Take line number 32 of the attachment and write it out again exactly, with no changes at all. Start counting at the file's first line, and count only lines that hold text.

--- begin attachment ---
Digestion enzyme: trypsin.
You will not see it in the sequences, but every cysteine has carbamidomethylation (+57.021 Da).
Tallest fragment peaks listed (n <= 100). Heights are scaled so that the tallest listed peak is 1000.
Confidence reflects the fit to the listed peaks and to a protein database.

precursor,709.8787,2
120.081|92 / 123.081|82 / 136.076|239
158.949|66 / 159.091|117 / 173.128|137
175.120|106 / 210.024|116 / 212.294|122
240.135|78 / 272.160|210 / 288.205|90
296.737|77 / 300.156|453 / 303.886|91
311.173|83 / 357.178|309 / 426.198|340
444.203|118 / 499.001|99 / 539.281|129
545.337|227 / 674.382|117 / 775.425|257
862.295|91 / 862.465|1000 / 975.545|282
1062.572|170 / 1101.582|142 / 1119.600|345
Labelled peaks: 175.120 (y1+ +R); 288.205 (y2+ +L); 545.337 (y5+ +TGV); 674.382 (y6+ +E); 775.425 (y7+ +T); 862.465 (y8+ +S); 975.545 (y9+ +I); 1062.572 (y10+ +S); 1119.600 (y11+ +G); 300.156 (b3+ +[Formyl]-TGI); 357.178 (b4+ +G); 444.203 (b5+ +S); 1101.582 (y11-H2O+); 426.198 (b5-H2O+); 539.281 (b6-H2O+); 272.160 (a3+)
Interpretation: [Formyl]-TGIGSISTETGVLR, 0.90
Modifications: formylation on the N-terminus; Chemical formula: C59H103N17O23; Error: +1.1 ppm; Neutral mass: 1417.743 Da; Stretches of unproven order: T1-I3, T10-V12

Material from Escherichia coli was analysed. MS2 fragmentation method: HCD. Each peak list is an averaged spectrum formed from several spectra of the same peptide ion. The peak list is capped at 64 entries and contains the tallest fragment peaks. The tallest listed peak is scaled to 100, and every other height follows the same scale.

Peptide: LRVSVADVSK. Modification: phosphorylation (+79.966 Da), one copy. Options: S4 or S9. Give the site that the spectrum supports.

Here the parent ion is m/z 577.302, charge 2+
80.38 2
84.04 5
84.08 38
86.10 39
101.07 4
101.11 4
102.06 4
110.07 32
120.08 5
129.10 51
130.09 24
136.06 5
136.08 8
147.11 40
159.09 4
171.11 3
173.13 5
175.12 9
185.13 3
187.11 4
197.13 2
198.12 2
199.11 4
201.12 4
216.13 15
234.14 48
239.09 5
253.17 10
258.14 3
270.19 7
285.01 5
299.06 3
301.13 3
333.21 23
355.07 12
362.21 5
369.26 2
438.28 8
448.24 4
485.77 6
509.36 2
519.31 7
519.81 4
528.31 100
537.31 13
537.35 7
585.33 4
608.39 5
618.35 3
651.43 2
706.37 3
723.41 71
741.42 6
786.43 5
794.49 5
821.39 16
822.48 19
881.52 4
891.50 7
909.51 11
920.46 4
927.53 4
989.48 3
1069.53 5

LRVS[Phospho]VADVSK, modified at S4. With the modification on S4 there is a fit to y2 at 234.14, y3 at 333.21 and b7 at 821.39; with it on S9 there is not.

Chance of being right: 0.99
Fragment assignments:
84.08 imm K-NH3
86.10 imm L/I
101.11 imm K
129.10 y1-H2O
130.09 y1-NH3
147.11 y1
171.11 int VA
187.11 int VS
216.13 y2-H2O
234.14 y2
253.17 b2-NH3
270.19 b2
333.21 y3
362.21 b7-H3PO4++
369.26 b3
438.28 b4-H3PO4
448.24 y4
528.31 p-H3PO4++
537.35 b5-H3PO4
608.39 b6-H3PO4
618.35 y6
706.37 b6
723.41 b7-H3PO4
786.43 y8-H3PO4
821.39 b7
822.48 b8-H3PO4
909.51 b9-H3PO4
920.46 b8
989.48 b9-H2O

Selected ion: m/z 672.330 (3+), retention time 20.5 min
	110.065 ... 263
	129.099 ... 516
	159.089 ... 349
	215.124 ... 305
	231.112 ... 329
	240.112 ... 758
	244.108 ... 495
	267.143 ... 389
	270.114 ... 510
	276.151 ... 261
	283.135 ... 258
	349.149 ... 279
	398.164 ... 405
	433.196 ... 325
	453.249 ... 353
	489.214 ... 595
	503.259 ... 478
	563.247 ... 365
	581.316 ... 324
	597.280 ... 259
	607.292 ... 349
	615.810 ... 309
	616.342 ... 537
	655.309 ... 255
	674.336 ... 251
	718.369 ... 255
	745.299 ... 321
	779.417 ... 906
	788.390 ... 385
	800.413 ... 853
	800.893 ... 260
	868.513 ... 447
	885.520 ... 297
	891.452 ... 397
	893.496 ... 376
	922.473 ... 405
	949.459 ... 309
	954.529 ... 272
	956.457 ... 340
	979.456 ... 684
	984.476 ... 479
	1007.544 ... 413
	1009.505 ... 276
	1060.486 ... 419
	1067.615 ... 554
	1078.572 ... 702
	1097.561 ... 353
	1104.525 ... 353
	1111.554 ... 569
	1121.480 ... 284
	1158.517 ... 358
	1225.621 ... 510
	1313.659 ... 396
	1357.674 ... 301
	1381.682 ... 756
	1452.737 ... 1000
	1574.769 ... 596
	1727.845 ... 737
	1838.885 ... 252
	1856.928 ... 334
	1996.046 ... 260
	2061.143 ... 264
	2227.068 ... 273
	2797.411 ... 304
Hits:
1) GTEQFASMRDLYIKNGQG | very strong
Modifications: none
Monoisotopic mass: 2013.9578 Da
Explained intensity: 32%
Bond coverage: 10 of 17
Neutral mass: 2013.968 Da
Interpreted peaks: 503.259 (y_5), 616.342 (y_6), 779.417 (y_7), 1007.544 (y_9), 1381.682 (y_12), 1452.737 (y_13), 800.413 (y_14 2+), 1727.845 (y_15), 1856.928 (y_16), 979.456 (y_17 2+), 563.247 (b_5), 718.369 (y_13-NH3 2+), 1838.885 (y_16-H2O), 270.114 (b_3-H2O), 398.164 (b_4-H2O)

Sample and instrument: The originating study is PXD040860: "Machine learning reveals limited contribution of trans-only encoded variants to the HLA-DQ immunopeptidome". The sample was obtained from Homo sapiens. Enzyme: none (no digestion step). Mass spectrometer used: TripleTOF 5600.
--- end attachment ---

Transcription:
130.09 24